Comments19/09/2016 #16 Gerald Hecht#15 @Lawrence Bodner Agreed! I'm feeling a bit awkward; I've become accustomed to explaining/discussing this with the "choir in my head"...actually, today, had finally given in to exhaustion and the ongoing effects of a catastrophic flood in the city where I reside... sometimes life works that way 🎭19/09/2016 #15 Lawrence Bodner#14 In layman's terms PSE is the genie that has not been released from the box and disseminated into mainstream medicine. I have observed and witness this procedure more then one dozen times and the results have all been remarkable. The take away here is the realization of two key factors. The cost savings of lifelong custodial care for stroke victims vs. the cost of one time treatment to ameliorate the affects of stroke and return the patient to a productive live16/09/2016 #12 Anonymous#11 @Gerald Hecht, He is laughing (Aldous Leonard Huxley), but there is no happiness or triumph, Yes, Jonas Edward Salk (1914 – 1995) - A great person deserves no less. Maybe one day they will write something similar for you, but then again that is not necessary. Tell people: 'You are great ", while they are alive but never immediately after departure.. And yes you are.16/09/2016 #7 Gerald Hecht#6 @Milos Djukic they won't; I already know; it doesn't matter; if disruption/reversal of Cytokine storms in the CNS associated with dementias, TBIs, CTE,chronic pain, suicidal, treatment resistant depression, cocaine and opioid addiction --can I really be concerned if I don't receive recognition, compensation, a long happy life... no I can't..".I love science"; I love music" epitaph16/09/2016 #5 Gerald Hecht#4 @Milos Djukic the Neurologist to which people are desperately trying to get the the treatment which we have researched; if you can afford it; you don't have to die waiting for big pharma to try to steal the work of a handful of idealistic (starving) scientists through throwing their blood money at government lobbyists (corrupt FDA bureaucrats)...the corporate world is more heartless than I ever...they will silence me...no one will never know how badly I wanted to help people...it'll be like I never was here; it's funny, I guess
- 13/09/2016I do believe there are MAOIs in that "processed tobacco product"Access : Effects of Monoamine Oxidase Inhibition on the Reinforcing Properties of Low-Dose Nicotine : Neuropsychopharmacologywww.nature.com
Comments15/09/2016 #8 Zack Thorn#7 Now we get into the realm of collusion between chemical manufacturers, science community, healthcare providers and big Pharma. Nah...probably don't want to go there. Sounds too much like conspiracy theory and 5 minutes of that ? Both of our credibility's will be in the crapper. Oh don't forget the bankers !15/09/2016 #7 Gerald Hecht#3 @Zack Thorn Still, on an actual ecosystem (as opposed to a "random-sociopathic-genocide-for-profit) level, the continuing use of glyphosate, and the research into developing even more powerful compounds in the same class...is also reaching that special nadir of amorality...15/09/2016 #3 Zack Thorn#2 I'm going to agree whole heartedly with you on this one Gerald. I can certainly vouch for Phillip Morris and their evil intent. Not to mention effect. They were kind enough to adjust it for the long term user who just flat refuses to die though. Somehow I doubt it was for humanitarian reasons. Well at least now I know what to call "it". And to think how close the chairman came with his little red book. snk-snk-snk get it ? Chairman Mao?13/09/2016 #2 Gerald Hecht#1 @Zack Thorn which is worse eh? okay; how about this "angle of attack"... if we stick strictly with the issue of what the major cigarette companies (Phillip Morris, RJ Reynolds, etc.) have done IN THEIR LABORATORIES to deliberately design a product which 1) is maximally tweaked to activate the mesolimbicortical operant expectancy/reinforcement circuitry of the brain, and 2) uses Pavlovian principles of secondary (conditioned) reinforcement to tie the operant "capture phenomenon" of compulsive drug self administration to the marketing symbols of their brand; to create brand loyalty at a biological level to a product whose "purpose" is to kill you to make room for the next generation of consumers, then I gotta go with designing a mass produced "sheet tobacco product" that creates Monoamine Oxidase Inhibitors when burned/heated to vapor point. The purpose of "Roundup" was NOT to create the biological damage it causes; the "big tobacco exemplar" is serialized premeditated sadistic murder for profit; the "Roundup" issue is a corporate coverup after the fact. That is my final answer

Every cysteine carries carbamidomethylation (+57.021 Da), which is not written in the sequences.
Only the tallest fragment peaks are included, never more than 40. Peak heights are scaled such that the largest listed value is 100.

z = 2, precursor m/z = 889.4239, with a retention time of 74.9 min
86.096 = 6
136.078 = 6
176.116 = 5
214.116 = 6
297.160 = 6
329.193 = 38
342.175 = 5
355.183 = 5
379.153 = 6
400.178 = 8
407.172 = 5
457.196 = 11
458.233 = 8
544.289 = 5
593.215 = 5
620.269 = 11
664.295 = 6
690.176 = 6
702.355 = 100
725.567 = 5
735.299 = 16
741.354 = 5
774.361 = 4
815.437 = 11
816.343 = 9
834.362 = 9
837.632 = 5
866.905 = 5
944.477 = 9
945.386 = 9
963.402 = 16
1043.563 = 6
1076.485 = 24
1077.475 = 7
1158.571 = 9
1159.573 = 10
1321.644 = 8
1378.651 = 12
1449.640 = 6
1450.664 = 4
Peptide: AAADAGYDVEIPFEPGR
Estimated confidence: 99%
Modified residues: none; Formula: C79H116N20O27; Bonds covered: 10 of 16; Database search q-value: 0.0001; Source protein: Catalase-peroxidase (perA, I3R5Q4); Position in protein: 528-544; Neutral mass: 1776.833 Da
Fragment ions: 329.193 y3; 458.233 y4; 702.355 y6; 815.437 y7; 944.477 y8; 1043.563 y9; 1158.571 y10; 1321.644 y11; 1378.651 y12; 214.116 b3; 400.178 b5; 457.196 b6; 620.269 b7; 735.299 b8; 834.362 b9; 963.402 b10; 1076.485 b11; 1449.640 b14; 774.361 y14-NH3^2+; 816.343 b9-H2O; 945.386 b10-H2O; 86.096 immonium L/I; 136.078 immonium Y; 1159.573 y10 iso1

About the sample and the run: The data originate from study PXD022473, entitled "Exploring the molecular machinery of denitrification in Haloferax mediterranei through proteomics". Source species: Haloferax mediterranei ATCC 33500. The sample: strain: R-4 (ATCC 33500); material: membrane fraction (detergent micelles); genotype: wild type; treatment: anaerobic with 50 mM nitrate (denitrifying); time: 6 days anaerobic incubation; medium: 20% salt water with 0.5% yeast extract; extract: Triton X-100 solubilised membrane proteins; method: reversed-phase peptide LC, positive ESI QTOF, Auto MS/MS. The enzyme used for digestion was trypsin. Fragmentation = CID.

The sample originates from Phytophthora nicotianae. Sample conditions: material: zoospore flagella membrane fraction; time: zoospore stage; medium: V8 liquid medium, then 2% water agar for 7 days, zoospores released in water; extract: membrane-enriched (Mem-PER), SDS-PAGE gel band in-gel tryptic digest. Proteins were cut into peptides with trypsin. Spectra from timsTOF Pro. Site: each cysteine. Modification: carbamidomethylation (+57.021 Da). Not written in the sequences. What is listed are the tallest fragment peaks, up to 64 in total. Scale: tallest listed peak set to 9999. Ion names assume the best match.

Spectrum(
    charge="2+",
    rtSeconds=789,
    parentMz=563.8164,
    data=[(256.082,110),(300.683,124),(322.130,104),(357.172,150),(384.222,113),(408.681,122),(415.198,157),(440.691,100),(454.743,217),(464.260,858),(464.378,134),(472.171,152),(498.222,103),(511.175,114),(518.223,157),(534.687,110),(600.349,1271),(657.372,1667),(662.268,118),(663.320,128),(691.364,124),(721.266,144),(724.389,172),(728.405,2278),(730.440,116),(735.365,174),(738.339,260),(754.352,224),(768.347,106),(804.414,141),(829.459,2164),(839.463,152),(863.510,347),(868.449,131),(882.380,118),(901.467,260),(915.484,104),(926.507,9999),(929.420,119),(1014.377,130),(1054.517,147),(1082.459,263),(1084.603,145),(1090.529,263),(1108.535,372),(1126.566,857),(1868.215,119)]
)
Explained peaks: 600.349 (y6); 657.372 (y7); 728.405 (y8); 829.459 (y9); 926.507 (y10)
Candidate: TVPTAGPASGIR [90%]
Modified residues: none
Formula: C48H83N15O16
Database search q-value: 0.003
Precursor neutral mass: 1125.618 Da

- Producer13/09/2016On "Here Comes The Sun"Increasingly evidence is mounting that mood disorders, including, but not limited to the DSM-V diagnosis of "treatment resistant major depressive disorder" (one of the most significant risk factors in predicting suicide attempts, a number of which,...